Norwegian Islamist Ubaydullah Hussain had cut his hair and beard and opted for a checkered shirt and sweater, instead of the traditional conservative Muslim dress he’s worn for years, when he landed back in an Oslo court last week. He would no longer agree to be photographed when he pleaded “not guilty” to the latest charges against him, that he supported and has recruited people to fight for the terrorist organization ISIL.
It’s the first time a Norwegian court will need to rule on what’s needed in terms of evidence in order to convict anyone of recruiting members for an organization known to decapitate, beat, burn and bury its victims alive. Hussain and one of his alleged recruits, who was stopped from boarding a flight bound for the eastern Mediterranean last year, are both on trial in the Oslo City Court.
Hussain, age 31, faces 12 years in prison for allegedly recruiting members for ISIL and helping them obtain necessary equipment, travel arrangements and other advice. His 19-year-old co-defendant is indicted on charges to trying to join ISIL in Syria.
Hussain claimed on Friday that he no longer is involved with Profetens Ummah, the radical Islamic organization that he fronted for several years. Now, Hussain claims, he merely wants to concentrate on his family, education and dialogue with those who disagree with his views. On Monday, when his trial resumed, state broadcaster NRK reported that he claimed he was “shocked” by his indictment and stressed that he “has never said that I am a part of IS(IL).”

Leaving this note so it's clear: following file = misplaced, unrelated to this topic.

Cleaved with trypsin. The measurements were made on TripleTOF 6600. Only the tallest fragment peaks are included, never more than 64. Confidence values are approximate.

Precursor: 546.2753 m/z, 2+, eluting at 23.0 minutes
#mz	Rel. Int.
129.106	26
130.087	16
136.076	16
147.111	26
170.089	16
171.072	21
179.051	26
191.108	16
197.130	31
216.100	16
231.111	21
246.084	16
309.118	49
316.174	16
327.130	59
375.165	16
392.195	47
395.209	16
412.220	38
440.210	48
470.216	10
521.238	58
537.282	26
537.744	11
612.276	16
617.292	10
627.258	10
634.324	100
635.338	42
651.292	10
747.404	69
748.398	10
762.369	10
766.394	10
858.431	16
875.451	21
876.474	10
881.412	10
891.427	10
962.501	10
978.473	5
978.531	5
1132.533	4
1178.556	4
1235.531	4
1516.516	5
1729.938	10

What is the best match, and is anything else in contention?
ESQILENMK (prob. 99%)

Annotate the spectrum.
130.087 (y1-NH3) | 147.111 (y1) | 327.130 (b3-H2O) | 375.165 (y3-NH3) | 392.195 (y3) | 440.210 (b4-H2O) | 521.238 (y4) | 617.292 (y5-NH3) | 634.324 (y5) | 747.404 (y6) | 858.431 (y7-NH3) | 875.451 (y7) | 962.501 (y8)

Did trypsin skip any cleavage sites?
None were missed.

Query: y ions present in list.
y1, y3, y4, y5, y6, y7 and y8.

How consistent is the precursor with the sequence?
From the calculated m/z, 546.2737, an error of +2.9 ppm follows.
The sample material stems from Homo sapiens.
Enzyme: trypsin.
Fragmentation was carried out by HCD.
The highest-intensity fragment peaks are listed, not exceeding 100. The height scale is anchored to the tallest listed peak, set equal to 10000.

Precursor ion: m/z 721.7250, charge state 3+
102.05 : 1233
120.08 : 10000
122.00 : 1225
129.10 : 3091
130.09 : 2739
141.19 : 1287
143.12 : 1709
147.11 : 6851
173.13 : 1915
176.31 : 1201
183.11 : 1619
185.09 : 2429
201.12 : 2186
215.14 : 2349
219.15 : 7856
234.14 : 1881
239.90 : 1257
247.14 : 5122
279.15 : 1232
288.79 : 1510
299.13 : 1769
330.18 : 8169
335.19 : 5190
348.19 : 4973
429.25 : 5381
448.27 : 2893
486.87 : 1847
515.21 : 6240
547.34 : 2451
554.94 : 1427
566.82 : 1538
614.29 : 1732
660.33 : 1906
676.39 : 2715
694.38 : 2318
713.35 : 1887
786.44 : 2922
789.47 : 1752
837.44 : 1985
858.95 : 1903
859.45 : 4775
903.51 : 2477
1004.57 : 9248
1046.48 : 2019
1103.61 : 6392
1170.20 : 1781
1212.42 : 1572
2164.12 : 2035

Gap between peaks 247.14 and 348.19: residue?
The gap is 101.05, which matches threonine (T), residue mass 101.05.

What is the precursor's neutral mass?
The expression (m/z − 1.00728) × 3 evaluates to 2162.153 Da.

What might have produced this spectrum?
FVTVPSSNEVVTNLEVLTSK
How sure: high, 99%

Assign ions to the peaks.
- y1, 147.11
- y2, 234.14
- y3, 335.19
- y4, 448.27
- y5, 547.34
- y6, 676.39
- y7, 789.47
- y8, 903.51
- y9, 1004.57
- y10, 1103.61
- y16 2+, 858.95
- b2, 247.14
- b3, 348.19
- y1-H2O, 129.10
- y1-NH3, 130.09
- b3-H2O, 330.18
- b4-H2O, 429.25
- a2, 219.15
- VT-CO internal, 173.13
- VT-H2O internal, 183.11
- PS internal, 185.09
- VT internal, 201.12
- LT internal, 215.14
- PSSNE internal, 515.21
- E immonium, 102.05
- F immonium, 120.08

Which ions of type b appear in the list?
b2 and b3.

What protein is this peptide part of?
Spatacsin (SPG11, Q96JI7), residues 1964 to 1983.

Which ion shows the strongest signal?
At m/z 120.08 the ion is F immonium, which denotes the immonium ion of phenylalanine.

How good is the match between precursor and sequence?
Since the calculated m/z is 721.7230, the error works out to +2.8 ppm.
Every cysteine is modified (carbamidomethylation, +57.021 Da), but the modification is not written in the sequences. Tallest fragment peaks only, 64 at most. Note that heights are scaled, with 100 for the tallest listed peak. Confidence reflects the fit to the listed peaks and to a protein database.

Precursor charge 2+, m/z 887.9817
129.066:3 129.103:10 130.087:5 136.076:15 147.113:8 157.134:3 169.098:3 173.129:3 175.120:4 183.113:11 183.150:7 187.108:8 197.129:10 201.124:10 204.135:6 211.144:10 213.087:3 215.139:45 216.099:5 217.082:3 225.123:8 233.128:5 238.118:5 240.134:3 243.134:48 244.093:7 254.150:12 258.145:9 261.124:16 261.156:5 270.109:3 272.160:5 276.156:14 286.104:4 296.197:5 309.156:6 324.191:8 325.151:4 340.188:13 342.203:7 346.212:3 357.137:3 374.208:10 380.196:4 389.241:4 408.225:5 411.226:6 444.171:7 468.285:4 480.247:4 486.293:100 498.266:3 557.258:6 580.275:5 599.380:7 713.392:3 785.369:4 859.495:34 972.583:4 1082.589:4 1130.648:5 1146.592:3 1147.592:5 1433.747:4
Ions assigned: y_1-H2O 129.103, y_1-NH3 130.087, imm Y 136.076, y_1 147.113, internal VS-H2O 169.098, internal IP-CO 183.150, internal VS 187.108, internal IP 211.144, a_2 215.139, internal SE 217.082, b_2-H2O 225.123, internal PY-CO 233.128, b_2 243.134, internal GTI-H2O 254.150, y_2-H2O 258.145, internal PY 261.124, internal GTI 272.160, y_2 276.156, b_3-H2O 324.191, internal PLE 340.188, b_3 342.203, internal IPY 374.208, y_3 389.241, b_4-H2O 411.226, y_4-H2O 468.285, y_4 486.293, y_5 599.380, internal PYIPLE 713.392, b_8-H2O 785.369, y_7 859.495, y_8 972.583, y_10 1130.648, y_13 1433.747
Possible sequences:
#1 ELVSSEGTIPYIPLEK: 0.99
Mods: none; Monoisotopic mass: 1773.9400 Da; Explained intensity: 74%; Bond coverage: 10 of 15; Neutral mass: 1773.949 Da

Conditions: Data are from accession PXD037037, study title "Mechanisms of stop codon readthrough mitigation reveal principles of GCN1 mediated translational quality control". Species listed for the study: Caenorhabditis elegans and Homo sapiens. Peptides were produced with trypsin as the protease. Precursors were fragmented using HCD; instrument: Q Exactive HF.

His alleged recruit has also denied he was recruited by Hussain, but said in court on Friday that Hussain had given him the impression that he could help him with his own desire to fight against the Assad regime in Syria. Prosecutors believe Hussain bought the teenager’s airline tickets, clothing, telephones and other equipment needed. Newspaper Aftenposten reported that prosecutors also uncovered that Hussain possessed and shared Turkish telephone numbers of alleged IS contacts that also have shown up in terror investigations in the Netherlands, Italy and Australia.
Hussain is also indicted for having recruited another Norwegian man, Thom Alexander Karlsen from Halden, who was killed fighting for IS in March 2015. The 19-year-old testified that he and Hussain brought news of Karlsen’s death to his two sisters during a meeting at Oslo’s central train station just days after Karlsen was killed, and could show the sisters a photo of their dead brother. Prosecutors, reported Aftenposten, are likely to claim that Hussain must have had good contacts within IS in order to get such a photo and information so quickly, before the death was reported in local media. The trial was continuing this week.